We’ve all heard it: Put a frog in boiling water, and it will jump out. But put the same frog in lukewarm water and heat it gradually, and you’ll cook the frog. Often used as a metaphor for the unhurried and stubborn response many have to a slowly rising threat, the mechanisms underlying the urban myth have become a subject of scientific fascination.
This parable seems to have inspired new Northwestern University research, which identified a brain pathway responsible for rapid-threat detection.
“Animals are more likely to react to rapid rather than slow environmental change,” said lead author Marco Gallio, associate professor of neurobiology in Northwestern’s Weinberg College of Arts and Sciences. “In the present study, we identify a brain circuit in fruit flies that selectively responds to rapid thermal change, priming behavior for escape.”
The findings were published last week in the journal Nature Communications.
Gallio generally uses fruit flies to understand sensory circuits and the ways they create perceptions of the physical world. Using the fly as a model, the lab studies basic decision-making principles in an animal that has a fraction of the number of neurons (100,000) than humans have (roughly 100 billion). As a well-studied model organism for biological research, flies also are useful subjects because of the pre-existing tools to study fly neurons and behavior.
“There are often two types of responses to external stimuli in the brain: Some neurons respond to a stimulus like light or temperature with very persistent activity,” Gallio said. “Other neurons fire just at the beginning, like when a light turns on, and then their activity is gone. We’ve always wondered what the significance of these short-lived responses is.”
In visual stimuli, brains are wired to notice a large contrast between light and dark. Gallio said that the response intuitively also makes sense for the sense of touch: You don’t think about pressure when your hand is resting on a surface. Run your hand over something new, however, and you will detect subtle changes in texture. Gallio’s team wanted to see if the same was true for the sense of temperature.
To explore how flies respond to rapid change, the team used a high-resolution camera to observe flies navigating different temperature environments. When flies encounter a rapid heat front, they always produce a U-turn away from it.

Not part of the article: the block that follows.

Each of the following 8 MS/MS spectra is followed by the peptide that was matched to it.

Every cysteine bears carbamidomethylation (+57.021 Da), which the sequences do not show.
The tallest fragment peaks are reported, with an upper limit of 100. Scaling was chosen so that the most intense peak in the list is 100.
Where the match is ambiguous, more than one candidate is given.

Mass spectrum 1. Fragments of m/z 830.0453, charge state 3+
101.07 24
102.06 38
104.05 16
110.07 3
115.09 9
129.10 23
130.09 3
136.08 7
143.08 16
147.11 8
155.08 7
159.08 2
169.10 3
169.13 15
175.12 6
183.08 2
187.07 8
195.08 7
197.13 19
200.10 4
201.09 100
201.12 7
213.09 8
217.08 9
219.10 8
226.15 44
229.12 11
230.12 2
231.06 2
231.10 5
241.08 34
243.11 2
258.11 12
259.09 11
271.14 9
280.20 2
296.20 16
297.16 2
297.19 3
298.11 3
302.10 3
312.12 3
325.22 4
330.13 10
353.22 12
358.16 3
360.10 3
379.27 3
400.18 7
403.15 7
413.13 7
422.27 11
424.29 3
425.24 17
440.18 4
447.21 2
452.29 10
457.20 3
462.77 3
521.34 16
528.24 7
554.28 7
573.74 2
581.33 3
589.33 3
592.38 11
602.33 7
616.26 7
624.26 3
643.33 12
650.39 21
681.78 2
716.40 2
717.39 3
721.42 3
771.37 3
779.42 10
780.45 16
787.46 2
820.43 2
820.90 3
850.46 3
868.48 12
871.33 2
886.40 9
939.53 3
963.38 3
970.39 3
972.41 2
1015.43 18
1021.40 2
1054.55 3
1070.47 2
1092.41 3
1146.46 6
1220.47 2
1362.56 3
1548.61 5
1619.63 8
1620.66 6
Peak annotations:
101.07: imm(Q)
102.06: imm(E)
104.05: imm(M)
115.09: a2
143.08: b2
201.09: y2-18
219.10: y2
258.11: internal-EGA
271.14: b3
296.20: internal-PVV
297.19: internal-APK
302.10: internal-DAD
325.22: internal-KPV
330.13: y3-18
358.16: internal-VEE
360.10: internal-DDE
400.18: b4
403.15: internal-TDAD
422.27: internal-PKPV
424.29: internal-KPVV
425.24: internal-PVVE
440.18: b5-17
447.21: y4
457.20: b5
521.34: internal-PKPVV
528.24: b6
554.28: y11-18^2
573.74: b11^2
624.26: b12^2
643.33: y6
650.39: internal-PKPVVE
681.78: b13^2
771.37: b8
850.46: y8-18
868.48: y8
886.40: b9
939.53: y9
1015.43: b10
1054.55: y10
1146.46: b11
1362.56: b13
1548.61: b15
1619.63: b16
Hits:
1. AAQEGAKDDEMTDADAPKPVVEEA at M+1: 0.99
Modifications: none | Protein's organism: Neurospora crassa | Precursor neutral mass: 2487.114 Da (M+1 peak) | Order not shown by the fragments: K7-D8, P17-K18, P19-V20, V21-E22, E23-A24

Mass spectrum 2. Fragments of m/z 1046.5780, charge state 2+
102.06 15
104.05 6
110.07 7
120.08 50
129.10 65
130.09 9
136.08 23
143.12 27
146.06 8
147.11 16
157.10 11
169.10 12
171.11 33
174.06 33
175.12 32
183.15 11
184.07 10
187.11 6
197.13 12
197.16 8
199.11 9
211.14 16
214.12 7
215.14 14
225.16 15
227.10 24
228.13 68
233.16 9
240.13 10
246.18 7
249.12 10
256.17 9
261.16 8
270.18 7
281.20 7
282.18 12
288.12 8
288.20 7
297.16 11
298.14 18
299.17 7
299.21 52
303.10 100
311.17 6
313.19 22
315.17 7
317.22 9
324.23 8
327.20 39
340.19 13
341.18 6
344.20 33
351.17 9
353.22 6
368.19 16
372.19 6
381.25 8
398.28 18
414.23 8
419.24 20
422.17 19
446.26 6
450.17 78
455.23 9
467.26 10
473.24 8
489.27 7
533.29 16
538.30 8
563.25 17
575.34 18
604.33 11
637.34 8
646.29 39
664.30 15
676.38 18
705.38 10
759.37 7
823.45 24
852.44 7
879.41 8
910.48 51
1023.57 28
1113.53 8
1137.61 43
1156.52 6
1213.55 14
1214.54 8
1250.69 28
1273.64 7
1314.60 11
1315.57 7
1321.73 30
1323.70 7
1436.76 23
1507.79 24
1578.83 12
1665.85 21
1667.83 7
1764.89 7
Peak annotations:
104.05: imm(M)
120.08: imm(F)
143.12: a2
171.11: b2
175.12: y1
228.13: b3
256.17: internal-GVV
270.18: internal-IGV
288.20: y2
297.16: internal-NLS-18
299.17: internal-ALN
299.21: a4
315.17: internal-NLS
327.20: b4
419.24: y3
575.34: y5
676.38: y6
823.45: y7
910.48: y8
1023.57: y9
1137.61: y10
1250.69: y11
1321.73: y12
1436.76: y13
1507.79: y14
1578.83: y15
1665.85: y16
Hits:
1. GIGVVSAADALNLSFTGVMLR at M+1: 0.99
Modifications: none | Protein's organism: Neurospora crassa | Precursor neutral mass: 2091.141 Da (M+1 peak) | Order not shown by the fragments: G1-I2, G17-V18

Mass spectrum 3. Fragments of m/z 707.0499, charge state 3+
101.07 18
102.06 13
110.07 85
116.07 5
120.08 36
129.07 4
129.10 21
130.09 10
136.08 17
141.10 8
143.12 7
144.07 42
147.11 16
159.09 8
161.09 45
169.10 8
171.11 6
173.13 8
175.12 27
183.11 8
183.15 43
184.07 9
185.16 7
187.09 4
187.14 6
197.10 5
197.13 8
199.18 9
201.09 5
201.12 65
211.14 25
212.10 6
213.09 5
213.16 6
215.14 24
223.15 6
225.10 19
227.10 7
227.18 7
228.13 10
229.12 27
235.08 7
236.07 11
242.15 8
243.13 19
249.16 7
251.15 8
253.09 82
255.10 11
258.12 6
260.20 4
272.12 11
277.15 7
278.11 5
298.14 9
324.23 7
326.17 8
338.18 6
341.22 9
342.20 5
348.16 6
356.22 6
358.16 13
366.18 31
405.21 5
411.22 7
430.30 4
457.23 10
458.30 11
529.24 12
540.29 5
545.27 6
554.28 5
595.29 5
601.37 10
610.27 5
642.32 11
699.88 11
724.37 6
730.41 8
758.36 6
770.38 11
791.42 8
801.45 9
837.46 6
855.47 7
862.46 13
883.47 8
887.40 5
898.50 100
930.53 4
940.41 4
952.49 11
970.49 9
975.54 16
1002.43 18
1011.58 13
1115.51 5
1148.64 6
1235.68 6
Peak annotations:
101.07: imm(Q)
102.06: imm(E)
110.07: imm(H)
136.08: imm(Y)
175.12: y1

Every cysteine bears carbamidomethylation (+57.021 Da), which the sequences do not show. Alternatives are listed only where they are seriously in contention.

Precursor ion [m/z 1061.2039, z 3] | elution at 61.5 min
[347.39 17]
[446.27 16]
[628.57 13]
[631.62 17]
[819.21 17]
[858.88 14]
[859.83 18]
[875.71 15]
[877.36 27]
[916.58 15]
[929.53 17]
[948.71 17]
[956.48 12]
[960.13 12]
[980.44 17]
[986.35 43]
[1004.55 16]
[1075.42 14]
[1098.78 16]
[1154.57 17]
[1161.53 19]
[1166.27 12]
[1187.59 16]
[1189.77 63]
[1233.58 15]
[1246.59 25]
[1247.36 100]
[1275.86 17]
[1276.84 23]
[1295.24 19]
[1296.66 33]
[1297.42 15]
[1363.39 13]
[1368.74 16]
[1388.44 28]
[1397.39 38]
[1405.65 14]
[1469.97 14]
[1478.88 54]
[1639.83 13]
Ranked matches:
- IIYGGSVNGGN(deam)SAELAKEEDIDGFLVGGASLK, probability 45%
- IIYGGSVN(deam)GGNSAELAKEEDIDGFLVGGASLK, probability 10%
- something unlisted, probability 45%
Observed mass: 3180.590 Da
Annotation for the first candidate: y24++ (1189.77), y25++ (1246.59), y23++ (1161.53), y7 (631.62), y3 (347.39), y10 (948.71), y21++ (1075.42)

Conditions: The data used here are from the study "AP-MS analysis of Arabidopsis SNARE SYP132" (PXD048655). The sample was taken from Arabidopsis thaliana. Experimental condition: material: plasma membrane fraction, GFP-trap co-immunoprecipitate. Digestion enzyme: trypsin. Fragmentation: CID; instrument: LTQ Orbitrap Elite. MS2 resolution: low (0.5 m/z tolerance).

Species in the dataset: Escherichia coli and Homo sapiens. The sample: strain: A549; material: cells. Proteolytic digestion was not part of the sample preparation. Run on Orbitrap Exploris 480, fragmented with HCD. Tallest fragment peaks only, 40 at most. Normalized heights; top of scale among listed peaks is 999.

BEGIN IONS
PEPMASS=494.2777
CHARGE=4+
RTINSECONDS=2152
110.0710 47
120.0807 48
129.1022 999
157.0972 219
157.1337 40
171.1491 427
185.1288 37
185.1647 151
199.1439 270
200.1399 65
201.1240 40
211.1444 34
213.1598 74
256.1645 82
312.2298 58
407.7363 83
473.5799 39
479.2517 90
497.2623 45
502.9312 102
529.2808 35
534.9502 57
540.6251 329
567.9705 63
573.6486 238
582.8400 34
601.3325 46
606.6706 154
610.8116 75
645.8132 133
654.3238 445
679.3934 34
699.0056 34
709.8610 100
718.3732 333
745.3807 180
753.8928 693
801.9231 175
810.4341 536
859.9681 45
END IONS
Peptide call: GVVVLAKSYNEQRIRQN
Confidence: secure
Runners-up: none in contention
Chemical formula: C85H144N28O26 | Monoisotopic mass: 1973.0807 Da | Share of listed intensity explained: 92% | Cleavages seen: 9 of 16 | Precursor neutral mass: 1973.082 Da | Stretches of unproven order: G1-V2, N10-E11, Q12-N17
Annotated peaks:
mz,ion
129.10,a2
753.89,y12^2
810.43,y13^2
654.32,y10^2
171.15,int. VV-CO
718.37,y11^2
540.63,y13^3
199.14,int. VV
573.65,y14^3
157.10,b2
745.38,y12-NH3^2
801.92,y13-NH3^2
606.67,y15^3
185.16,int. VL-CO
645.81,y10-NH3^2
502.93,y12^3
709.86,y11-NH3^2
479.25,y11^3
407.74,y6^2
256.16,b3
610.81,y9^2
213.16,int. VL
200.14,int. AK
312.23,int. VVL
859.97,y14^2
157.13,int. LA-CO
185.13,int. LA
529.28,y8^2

The lab found flies always responded in cases of rapid temperature change, but not for slow change.
The team also identified a circuit in the fly brain that responds only to rapid temperature change (more than 0.2 degrees Celsius per second). Much like light-ON cells of the visual system, these neurons fired at the beginning of rapid heating and then went quiet.
“Our hypothesis was that these heat-ON responses may indeed correlate with the rate of temperature change,” said Jenna Jouandet, the study’s first author and a Ph.D. student in the Gallio Lab. “And therefore, may allow flies to anticipate dangerous thermal conditions and prepare to escape.”
Indeed, when the researchers experimentally inactivated those neurons, flies escaped less promptly.
To better understand how the activity of these neurons may be important for the behavior of the fly, the researchers collaborated with William Kath, applied math professor at Northwestern and deputy director of the new National Institute for Theory and Mathematics in Biology. Applied math Ph.D. student Richard Suhendra built a small computer model with two antennae and two wheels to demonstrate how adding a neuron that anticipates dangerous heat could improve the flexibility of the vehicle response. (Play with the model through a simple game on the Gallio Lab webpage.)
“The neurons that we initially discovered take input from the thermosensory neurons on the antennae and carry information to the higher brain,” Gallio said. “Flies are a great model to map brain circuits in that we were able to reconstruct the full circuit from sensory neurons all the way down to the centers that produce movement.”
Gallio explained that rapid changes are nearly always dangerous for a small fly.
“If the temperature is changing by half a degree per second — which is not that much — within 30 or 40 seconds, that fly could be dead,” Gallio said. “This system is an alarm bell that rings to prime an animal’s behavior for escape. We see the fly escape.”
Gallio hypothesizes that the results are broadly generalizable, especially because he sees it play out in humans, whether someone is entering a room that’s a different temperature or getting into a hot shower. He said these neurons seem to be able to sense something others do not — they seem to be able to anticipate the future.